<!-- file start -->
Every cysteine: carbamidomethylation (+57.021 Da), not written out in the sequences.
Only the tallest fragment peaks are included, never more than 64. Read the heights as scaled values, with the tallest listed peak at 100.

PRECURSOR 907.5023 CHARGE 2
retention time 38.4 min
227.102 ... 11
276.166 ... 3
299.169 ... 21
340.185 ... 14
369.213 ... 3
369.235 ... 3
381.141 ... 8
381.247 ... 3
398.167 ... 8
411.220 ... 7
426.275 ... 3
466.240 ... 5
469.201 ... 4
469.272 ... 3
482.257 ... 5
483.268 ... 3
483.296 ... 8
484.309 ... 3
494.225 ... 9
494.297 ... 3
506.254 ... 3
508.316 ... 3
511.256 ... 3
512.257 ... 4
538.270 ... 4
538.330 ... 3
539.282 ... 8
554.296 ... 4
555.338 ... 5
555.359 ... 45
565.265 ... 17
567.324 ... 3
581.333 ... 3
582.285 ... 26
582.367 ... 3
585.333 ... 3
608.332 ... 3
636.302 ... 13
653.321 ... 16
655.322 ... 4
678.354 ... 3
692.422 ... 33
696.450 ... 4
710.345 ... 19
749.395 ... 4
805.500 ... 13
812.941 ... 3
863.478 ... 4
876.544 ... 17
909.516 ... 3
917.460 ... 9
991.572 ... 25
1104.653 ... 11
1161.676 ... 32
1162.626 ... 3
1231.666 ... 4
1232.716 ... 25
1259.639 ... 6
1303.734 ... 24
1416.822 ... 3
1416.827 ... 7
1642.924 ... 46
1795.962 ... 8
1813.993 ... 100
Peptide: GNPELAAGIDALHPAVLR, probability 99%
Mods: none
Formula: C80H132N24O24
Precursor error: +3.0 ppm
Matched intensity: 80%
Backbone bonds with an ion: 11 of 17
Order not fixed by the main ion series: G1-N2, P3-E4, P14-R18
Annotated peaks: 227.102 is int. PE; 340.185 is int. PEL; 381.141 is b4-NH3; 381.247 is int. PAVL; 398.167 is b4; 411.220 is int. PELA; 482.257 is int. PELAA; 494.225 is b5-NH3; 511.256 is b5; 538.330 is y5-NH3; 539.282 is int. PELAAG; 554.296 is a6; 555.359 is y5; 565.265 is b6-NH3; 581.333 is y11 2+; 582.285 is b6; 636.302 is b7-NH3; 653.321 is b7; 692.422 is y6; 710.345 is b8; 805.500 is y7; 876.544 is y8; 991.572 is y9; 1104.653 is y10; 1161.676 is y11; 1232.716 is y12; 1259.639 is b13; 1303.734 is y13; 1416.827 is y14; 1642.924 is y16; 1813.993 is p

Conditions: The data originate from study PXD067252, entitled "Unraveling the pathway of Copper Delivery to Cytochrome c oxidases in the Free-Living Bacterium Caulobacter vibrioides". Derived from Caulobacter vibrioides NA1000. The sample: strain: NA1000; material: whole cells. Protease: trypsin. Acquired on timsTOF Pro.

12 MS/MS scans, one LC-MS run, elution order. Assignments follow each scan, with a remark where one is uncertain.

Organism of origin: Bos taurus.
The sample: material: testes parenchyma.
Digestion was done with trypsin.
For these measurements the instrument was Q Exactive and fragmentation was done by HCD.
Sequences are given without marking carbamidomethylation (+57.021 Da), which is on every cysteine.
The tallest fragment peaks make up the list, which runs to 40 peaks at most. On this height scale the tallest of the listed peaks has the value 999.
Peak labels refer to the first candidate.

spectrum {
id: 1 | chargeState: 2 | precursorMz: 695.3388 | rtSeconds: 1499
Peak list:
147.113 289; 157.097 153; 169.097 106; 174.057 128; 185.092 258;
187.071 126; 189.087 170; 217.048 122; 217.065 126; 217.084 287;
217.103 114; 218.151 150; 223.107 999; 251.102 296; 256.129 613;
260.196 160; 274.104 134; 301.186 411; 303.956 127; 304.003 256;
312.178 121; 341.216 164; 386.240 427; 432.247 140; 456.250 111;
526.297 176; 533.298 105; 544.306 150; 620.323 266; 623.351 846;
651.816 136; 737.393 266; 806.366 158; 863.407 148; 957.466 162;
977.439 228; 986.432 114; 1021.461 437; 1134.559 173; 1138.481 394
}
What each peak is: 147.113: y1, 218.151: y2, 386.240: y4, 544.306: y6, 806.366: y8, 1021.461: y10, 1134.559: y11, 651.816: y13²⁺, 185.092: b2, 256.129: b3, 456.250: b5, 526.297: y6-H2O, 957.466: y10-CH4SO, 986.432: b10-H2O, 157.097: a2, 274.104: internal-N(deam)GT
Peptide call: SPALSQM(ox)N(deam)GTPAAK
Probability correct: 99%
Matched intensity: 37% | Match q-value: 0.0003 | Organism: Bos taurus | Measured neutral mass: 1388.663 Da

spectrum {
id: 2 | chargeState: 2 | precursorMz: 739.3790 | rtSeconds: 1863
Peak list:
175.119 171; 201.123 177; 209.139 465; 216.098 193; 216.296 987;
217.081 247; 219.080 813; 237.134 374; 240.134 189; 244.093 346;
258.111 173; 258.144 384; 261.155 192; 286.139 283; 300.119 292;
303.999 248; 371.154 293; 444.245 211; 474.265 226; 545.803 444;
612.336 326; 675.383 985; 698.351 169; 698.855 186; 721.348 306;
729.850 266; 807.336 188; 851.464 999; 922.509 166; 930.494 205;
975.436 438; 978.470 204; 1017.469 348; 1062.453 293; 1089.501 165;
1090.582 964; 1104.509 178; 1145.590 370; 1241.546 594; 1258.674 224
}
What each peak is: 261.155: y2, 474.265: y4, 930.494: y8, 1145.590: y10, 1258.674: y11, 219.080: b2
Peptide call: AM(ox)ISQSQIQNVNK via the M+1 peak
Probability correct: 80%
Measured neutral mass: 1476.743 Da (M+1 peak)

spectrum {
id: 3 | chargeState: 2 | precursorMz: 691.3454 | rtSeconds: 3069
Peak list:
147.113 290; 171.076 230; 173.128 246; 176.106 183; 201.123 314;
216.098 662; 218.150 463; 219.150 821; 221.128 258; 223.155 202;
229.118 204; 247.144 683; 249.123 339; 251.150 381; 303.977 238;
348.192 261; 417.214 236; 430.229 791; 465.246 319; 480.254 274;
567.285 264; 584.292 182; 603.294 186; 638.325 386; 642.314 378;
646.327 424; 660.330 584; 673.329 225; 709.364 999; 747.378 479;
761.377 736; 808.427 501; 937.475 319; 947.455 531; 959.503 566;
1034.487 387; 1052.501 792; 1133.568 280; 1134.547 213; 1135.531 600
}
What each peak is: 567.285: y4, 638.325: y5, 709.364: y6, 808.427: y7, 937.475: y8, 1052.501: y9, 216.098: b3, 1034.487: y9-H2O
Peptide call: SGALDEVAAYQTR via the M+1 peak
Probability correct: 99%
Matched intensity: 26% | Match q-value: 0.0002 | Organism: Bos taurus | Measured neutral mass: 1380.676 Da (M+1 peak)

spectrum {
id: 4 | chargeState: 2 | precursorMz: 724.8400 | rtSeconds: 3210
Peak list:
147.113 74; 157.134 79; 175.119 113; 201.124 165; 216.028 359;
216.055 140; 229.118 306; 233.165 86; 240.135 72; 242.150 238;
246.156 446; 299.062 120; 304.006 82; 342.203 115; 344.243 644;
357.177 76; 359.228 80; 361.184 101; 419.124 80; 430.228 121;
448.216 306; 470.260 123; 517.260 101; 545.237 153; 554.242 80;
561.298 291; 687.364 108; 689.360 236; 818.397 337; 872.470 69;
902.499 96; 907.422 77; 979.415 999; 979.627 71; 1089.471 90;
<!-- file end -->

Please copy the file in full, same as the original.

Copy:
Every cysteine: carbamidomethylation (+57.021 Da), not written out in the sequences.
Only the tallest fragment peaks are included, never more than 64. Read the heights as scaled values, with the tallest listed peak at 100.

PRECURSOR 907.5023 CHARGE 2
retention time 38.4 min
227.102 ... 11
276.166 ... 3
299.169 ... 21
340.185 ... 14
369.213 ... 3
369.235 ... 3
381.141 ... 8
381.247 ... 3
398.167 ... 8
411.220 ... 7
426.275 ... 3
466.240 ... 5
469.201 ... 4
469.272 ... 3
482.257 ... 5
483.268 ... 3
483.296 ... 8
484.309 ... 3
494.225 ... 9
494.297 ... 3
506.254 ... 3
508.316 ... 3
511.256 ... 3
512.257 ... 4
538.270 ... 4
538.330 ... 3
539.282 ... 8
554.296 ... 4
555.338 ... 5
555.359 ... 45
565.265 ... 17
567.324 ... 3
581.333 ... 3
582.285 ... 26
582.367 ... 3
585.333 ... 3
608.332 ... 3
636.302 ... 13
653.321 ... 16
655.322 ... 4
678.354 ... 3
692.422 ... 33
696.450 ... 4
710.345 ... 19
749.395 ... 4
805.500 ... 13
812.941 ... 3
863.478 ... 4
876.544 ... 17
909.516 ... 3
917.460 ... 9
991.572 ... 25
1104.653 ... 11
1161.676 ... 32
1162.626 ... 3
1231.666 ... 4
1232.716 ... 25
1259.639 ... 6
1303.734 ... 24
1416.822 ... 3
1416.827 ... 7
1642.924 ... 46
1795.962 ... 8
1813.993 ... 100
Peptide: GNPELAAGIDALHPAVLR, probability 99%
Mods: none
Formula: C80H132N24O24
Precursor error: +3.0 ppm
Matched intensity: 80%
Backbone bonds with an ion: 11 of 17
Order not fixed by the main ion series: G1-N2, P3-E4, P14-R18
Annotated peaks: 227.102 is int. PE; 340.185 is int. PEL; 381.141 is b4-NH3; 381.247 is int. PAVL; 398.167 is b4; 411.220 is int. PELA; 482.257 is int. PELAA; 494.225 is b5-NH3; 511.256 is b5; 538.330 is y5-NH3; 539.282 is int. PELAAG; 554.296 is a6; 555.359 is y5; 565.265 is b6-NH3; 581.333 is y11 2+; 582.285 is b6; 636.302 is b7-NH3; 653.321 is b7; 692.422 is y6; 710.345 is b8; 805.500 is y7; 876.544 is y8; 991.572 is y9; 1104.653 is y10; 1161.676 is y11; 1232.716 is y12; 1259.639 is b13; 1303.734 is y13; 1416.827 is y14; 1642.924 is y16; 1813.993 is p

Conditions: The data originate from study PXD067252, entitled "Unraveling the pathway of Copper Delivery to Cytochrome c oxidases in the Free-Living Bacterium Caulobacter vibrioides". Derived from Caulobacter vibrioides NA1000. The sample: strain: NA1000; material: whole cells. Protease: trypsin. Acquired on timsTOF Pro.

12 MS/MS scans, one LC-MS run, elution order. Assignments follow each scan, with a remark where one is uncertain.

Organism of origin: Bos taurus.
The sample: material: testes parenchyma.
Digestion was done with trypsin.
For these measurements the instrument was Q Exactive and fragmentation was done by HCD.
Sequences are given without marking carbamidomethylation (+57.021 Da), which is on every cysteine.
The tallest fragment peaks make up the list, which runs to 40 peaks at most. On this height scale the tallest of the listed peaks has the value 999.
Peak labels refer to the first candidate.

spectrum {
id: 1 | chargeState: 2 | precursorMz: 695.3388 | rtSeconds: 1499
Peak list:
147.113 289; 157.097 153; 169.097 106; 174.057 128; 185.092 258;
187.071 126; 189.087 170; 217.048 122; 217.065 126; 217.084 287;
217.103 114; 218.151 150; 223.107 999; 251.102 296; 256.129 613;
260.196 160; 274.104 134; 301.186 411; 303.956 127; 304.003 256;
312.178 121; 341.216 164; 386.240 427; 432.247 140; 456.250 111;
526.297 176; 533.298 105; 544.306 150; 620.323 266; 623.351 846;
651.816 136; 737.393 266; 806.366 158; 863.407 148; 957.466 162;
977.439 228; 986.432 114; 1021.461 437; 1134.559 173; 1138.481 394
}
What each peak is: 147.113: y1, 218.151: y2, 386.240: y4, 544.306: y6, 806.366: y8, 1021.461: y10, 1134.559: y11, 651.816: y13²⁺, 185.092: b2, 256.129: b3, 456.250: b5, 526.297: y6-H2O, 957.466: y10-CH4SO, 986.432: b10-H2O, 157.097: a2, 274.104: internal-N(deam)GT
Peptide call: SPALSQM(ox)N(deam)GTPAAK
Probability correct: 99%
Matched intensity: 37% | Match q-value: 0.0003 | Organism: Bos taurus | Measured neutral mass: 1388.663 Da

spectrum {
id: 2 | chargeState: 2 | precursorMz: 739.3790 | rtSeconds: 1863
Peak list:
175.119 171; 201.123 177; 209.139 465; 216.098 193; 216.296 987;
217.081 247; 219.080 813; 237.134 374; 240.134 189; 244.093 346;
258.111 173; 258.144 384; 261.155 192; 286.139 283; 300.119 292;
303.999 248; 371.154 293; 444.245 211; 474.265 226; 545.803 444;
612.336 326; 675.383 985; 698.351 169; 698.855 186; 721.348 306;
729.850 266; 807.336 188; 851.464 999; 922.509 166; 930.494 205;
975.436 438; 978.470 204; 1017.469 348; 1062.453 293; 1089.501 165;
1090.582 964; 1104.509 178; 1145.590 370; 1241.546 594; 1258.674 224
}
What each peak is: 261.155: y2, 474.265: y4, 930.494: y8, 1145.590: y10, 1258.674: y11, 219.080: b2
Peptide call: AM(ox)ISQSQIQNVNK via the M+1 peak
Probability correct: 80%
Measured neutral mass: 1476.743 Da (M+1 peak)

spectrum {
id: 3 | chargeState: 2 | precursorMz: 691.3454 | rtSeconds: 3069
Peak list:
147.113 290; 171.076 230; 173.128 246; 176.106 183; 201.123 314;
216.098 662; 218.150 463; 219.150 821; 221.128 258; 223.155 202;
229.118 204; 247.144 683; 249.123 339; 251.150 381; 303.977 238;
348.192 261; 417.214 236; 430.229 791; 465.246 319; 480.254 274;
567.285 264; 584.292 182; 603.294 186; 638.325 386; 642.314 378;
646.327 424; 660.330 584; 673.329 225; 709.364 999; 747.378 479;
761.377 736; 808.427 501; 937.475 319; 947.455 531; 959.503 566;
1034.487 387; 1052.501 792; 1133.568 280; 1134.547 213; 1135.531 600
}
What each peak is: 567.285: y4, 638.325: y5, 709.364: y6, 808.427: y7, 937.475: y8, 1052.501: y9, 216.098: b3, 1034.487: y9-H2O
Peptide call: SGALDEVAAYQTR via the M+1 peak
Probability correct: 99%
Matched intensity: 26% | Match q-value: 0.0002 | Organism: Bos taurus | Measured neutral mass: 1380.676 Da (M+1 peak)

spectrum {
id: 4 | chargeState: 2 | precursorMz: 724.8400 | rtSeconds: 3210
Peak list:
147.113 74; 157.134 79; 175.119 113; 201.124 165; 216.028 359;
216.055 140; 229.118 306; 233.165 86; 240.135 72; 242.150 238;
246.156 446; 299.062 120; 304.006 82; 342.203 115; 344.243 644;
357.177 76; 359.228 80; 361.184 101; 419.124 80; 430.228 121;
448.216 306; 470.260 123; 517.260 101; 545.237 153; 554.242 80;
561.298 291; 687.364 108; 689.360 236; 818.397 337; 872.470 69;
902.499 96; 907.422 77; 979.415 999; 979.627 71; 1089.471 90;